On appeal from the State Board of Education, Docket No. 25-05.
The opinion of the court was delivered by: Coleman, R. B., J.A.D.
NOT FOR PUBLICATION WITHOUT THE APPROVAL OF THE APPELLATE DIVISION
Before Coburn, Axelrad and R. B. Coleman.
The Township of Maplewood (Maplewood) appeals from a Final Decision of the State Board of Education, dated September 7, 2005. That Final Decision affirmed a May 9, 2005 declaratory judgment rendered by the Deputy Commissioner of Education in a matter initiated by Maplewood's petition seeking an interpretation of N.J.S.A. 18A:22-5, which defines a necessary majority for action by the Board of School Estimate (BSE).
The BSE is the entity that reviews the budget of the unified School District of South Orange and Maplewood pursuant to N.J.S.A. 18A:22-3*fn1 . As required by N.J.S.A. 18A:22-4, the BSE consists of eight members: the chief executive officer of the governing body of each municipality, two members of the governing body of each municipality, and the president and one other member of the South Orange-Maplewood Board of Education. N.J.S.A. 18A:22-5 provides:
When it is required by law that any action shall be taken by at least a majority of the full membership of the board of school estimate, such majority must include a majority of the members, representing the respective municipal governing bodies and the action shall be certified accordingly.
The Deputy Commissioner of Education and the State Board of Education ruled that a BSE majority must include (i) five of the eight members of the full BSE; and (ii) four of the six BSE members appointed by the two municipalities. Both the Deputy Commissioner and the State Board of Education rejected Maplewood's proposed interpretation of N.J.S.A. 18A:22-5, which would require that a majority vote taken by the BSE include (i) five of the eight members of the full BSE; and (ii) two of the three members appointed by Maplewood, and two of the three members appointed by South Orange. According to Maplewood, a vote of four of the six municipal members would not constitute a majority if three of the four votes were by members from the same municipality.
"Courts generally 'give substantial deference to the interpretation an agency gives to a statute that the agency is charged with enforcing.'" R&R Mktg. LLC v. Brown--Forman Corp., 158 N.J. 170, 175 (1999) (quoting Smith v. Dir., Div. of Taxation, 108 N.J. 19, 25 (1987)). In this instance, we agree with the Deputy Commissioner and the State Board of Education in their interpretation of N.J.S.A. 18A:22-5.
Where a statute is clear and unambiguous on its face, "courts will implement the statute as written without resort to judicial interpretation, rules of construction, or extrinsic matters." Bergen Commercial Bank v. Sisler, 157 N.J. 188, 202 (1999). However, where there may be more than one reasonable conclusion, courts "may look to extrinsic sources 'such as the statute's purpose, legislative history, and statutory context to ascertain the legislature's intent.'" State v. Brannon, 178 N.J. 500, 507 (2004) (quoting State v. Thomas, 166 N.J. 560, 567 (2001)). This dispute is based upon the word "respective" in N.J.S.A. 18A:22-5. Maplewood suggests that "respective" means that a majority would require a majority within "each" municipal governing body, rather than a majority of four of the six municipal representatives.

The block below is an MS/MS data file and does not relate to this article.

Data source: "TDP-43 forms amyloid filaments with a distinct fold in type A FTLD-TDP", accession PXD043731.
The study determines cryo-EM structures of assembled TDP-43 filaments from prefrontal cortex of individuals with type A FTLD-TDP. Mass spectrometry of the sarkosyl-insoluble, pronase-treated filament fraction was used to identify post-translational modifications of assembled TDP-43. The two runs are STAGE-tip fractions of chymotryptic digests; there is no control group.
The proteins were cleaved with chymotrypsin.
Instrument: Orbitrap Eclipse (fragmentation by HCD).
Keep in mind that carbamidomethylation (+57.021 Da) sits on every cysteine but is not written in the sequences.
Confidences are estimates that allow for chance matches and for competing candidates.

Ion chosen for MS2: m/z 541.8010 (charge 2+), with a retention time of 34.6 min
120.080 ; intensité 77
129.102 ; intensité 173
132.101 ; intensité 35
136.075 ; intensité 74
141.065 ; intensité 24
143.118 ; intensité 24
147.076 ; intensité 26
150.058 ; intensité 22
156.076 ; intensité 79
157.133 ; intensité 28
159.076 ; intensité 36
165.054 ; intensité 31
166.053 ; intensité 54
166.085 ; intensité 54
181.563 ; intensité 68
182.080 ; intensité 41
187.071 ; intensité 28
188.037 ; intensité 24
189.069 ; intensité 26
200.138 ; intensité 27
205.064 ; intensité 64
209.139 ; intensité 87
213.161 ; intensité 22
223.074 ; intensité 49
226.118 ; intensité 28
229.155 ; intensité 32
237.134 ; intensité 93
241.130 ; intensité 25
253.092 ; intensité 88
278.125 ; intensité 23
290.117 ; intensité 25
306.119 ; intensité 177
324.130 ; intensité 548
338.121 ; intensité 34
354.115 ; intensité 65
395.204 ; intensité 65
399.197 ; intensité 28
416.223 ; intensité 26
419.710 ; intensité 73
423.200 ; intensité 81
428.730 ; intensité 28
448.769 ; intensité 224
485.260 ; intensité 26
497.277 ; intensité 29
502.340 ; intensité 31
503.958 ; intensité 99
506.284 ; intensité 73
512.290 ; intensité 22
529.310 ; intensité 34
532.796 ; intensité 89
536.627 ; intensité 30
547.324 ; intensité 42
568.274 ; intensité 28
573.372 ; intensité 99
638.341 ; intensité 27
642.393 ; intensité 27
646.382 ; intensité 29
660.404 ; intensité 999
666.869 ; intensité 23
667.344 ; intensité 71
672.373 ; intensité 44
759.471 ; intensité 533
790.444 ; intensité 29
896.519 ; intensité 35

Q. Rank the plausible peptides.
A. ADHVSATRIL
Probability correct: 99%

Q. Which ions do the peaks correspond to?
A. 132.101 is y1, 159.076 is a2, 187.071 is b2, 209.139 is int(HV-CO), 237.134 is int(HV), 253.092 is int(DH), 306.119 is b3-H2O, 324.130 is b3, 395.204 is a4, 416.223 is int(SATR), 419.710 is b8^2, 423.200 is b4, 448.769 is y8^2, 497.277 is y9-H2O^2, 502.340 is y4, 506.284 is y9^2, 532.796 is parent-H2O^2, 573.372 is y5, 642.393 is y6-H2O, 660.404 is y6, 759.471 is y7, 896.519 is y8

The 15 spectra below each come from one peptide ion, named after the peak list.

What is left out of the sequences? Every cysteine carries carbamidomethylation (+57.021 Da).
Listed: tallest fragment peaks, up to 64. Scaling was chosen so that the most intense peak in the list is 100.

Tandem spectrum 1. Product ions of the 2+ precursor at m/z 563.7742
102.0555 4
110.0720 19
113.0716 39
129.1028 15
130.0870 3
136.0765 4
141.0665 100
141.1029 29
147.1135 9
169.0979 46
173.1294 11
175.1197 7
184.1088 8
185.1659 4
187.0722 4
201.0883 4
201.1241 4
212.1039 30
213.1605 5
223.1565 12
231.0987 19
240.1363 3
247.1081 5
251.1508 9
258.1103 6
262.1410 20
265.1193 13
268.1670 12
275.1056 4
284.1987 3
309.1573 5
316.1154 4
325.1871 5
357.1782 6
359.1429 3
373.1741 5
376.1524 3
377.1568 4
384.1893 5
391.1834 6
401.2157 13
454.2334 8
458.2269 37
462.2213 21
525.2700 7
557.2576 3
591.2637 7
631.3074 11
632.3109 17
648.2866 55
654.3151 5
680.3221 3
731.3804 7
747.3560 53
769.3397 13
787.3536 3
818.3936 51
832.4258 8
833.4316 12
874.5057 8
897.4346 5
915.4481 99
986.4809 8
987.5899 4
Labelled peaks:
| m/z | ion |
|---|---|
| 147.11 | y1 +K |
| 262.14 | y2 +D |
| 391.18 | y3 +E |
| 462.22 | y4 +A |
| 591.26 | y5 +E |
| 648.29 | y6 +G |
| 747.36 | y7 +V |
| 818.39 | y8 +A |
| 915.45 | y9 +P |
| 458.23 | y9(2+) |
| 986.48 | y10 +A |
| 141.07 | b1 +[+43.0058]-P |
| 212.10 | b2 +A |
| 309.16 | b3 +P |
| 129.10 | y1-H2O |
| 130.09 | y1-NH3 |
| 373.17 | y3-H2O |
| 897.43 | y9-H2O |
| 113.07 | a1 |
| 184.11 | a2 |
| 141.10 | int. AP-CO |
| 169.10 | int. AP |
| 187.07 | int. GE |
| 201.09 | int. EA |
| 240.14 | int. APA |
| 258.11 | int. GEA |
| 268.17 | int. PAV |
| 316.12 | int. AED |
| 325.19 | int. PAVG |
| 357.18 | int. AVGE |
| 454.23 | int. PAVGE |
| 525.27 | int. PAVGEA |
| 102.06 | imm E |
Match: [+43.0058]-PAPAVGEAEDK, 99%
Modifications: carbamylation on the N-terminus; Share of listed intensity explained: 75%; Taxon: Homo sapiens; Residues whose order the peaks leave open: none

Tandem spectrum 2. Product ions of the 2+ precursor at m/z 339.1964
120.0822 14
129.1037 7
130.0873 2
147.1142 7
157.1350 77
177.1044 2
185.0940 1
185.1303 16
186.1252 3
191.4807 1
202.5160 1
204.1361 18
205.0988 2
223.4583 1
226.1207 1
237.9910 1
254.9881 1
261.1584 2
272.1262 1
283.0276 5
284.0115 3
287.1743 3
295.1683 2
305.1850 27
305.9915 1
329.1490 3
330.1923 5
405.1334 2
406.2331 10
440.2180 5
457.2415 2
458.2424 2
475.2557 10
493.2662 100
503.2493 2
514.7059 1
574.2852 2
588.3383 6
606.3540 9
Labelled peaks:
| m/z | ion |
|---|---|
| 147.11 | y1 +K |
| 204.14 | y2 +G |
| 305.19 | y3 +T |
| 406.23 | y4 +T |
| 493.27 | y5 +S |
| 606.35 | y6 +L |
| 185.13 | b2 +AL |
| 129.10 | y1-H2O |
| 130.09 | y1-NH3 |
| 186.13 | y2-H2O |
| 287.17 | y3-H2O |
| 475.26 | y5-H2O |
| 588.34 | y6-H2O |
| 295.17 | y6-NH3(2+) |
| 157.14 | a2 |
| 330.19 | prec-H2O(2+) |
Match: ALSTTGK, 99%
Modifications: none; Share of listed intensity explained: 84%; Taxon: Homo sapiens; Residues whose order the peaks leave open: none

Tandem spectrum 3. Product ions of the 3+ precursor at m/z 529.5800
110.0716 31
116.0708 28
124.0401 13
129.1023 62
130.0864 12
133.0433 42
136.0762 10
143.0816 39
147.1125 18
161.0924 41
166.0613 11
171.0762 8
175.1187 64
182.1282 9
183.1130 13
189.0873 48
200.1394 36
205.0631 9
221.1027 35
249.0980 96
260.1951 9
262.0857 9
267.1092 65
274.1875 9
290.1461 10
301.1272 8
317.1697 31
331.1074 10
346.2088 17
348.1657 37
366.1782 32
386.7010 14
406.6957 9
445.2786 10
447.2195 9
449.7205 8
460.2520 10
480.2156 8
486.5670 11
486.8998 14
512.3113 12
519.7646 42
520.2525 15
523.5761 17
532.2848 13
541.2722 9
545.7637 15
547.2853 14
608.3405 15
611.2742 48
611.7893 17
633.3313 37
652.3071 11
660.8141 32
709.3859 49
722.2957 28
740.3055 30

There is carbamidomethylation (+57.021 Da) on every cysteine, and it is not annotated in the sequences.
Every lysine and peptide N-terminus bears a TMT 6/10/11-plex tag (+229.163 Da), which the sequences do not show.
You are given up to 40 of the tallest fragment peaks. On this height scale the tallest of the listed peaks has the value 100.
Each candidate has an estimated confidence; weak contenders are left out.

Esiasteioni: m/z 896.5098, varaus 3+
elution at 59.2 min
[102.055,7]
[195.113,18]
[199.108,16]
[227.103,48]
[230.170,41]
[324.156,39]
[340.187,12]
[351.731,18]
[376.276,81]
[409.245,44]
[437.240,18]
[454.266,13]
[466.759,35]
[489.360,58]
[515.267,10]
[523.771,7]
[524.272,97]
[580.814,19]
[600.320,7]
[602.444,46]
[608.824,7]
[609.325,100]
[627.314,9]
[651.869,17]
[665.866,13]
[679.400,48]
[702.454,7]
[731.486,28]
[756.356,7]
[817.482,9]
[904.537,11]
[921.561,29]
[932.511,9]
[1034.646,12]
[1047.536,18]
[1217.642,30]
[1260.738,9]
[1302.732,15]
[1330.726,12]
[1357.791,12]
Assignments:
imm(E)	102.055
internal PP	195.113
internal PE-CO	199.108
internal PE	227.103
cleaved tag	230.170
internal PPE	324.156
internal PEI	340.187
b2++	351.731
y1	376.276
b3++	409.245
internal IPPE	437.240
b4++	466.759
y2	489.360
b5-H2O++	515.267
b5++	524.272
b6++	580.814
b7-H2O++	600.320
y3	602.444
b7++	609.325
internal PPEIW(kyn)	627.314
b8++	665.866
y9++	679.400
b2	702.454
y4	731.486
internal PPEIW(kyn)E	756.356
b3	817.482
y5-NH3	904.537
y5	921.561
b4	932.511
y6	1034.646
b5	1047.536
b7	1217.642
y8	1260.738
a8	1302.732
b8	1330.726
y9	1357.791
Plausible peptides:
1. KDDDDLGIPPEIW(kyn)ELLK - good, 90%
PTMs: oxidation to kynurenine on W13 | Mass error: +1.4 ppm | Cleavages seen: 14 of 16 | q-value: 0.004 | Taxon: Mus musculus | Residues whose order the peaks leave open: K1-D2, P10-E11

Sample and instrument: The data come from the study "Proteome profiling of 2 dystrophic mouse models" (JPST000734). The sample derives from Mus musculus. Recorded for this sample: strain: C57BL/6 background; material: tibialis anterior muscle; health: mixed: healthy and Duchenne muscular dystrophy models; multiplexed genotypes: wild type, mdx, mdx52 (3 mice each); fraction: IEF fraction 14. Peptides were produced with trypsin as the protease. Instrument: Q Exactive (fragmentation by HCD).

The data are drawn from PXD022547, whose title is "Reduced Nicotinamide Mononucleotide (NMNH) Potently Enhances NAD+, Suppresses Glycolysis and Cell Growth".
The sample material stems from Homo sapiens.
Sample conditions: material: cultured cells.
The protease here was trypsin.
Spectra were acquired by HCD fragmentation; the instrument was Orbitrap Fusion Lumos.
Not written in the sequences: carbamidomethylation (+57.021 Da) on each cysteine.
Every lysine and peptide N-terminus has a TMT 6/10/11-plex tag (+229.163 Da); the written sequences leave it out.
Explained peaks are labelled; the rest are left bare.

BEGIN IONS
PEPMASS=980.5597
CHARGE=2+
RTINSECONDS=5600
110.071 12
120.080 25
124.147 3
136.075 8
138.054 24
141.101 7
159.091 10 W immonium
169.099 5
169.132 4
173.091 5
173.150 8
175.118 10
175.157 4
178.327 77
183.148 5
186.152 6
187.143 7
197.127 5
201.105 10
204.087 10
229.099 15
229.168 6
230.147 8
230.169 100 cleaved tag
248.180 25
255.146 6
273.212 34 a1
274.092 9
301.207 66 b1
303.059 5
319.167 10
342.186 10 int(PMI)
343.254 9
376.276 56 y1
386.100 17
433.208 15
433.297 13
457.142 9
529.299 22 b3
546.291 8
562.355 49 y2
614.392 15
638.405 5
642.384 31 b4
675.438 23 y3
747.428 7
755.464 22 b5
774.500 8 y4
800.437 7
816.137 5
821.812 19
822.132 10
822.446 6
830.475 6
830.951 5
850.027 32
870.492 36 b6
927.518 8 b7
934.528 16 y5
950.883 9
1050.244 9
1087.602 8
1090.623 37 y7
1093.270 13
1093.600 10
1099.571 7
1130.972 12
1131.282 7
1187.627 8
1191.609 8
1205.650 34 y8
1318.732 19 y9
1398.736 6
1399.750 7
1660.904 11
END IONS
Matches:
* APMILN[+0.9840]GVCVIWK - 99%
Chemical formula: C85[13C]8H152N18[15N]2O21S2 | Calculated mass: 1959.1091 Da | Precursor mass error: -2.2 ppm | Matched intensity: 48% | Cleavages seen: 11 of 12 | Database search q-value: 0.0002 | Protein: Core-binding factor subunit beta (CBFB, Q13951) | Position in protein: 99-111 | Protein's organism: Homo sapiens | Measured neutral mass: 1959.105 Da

Although, at first blush, the language of the statute would appear to support the position taken by Maplewood, the practical effect of the construction it advances would be to allow a small minority of the BSE to veto action which six of the eight members of the Board favor. Therefore, we affirm for substantially the same reasons expressed by the Commissioner in his written decision, which has been endorsed by the State Board of Education on Maplewood's appeal.
First, the Deputy Commissioner examined the legislative history of the 1933 predecessor statute, L. 1933, c. 232, which increased the number of municipal representatives from each municipality from two to three. The Legislature's statement recognized that the intent was to provide "greater representation and voting power on the [BSE] to the governing bodies of each of the municipalities within said district and requires that at least a majority of the representatives of the municipal governing bodies shall approve the budget." Statement, L. 1933, c. 232. The Deputy Commissioner determined that, had the Legislature intended to require separate majorities from each of the municipal governing bodies, it would have made reference to such separate majorities.
Additionally, a statute is generally "to be interpreted in an integrated way without undue emphasis on any particular word or phrase and, if possible, in a manner which harmonizes all of its parts so as to do justice to its overall meaning." Matturri v. Bd. of Trs. of the Judicial Ret. Sys., 173 N.J. 368, 383-84 (2002). In this matter, the word "respective" only defines where the votes are coming from, and does not empower two members of one of the municipal governments to block action by the BSE. Rather, all that is required by statute is an overall majority of the board, plus a majority of the total of the six municipal ...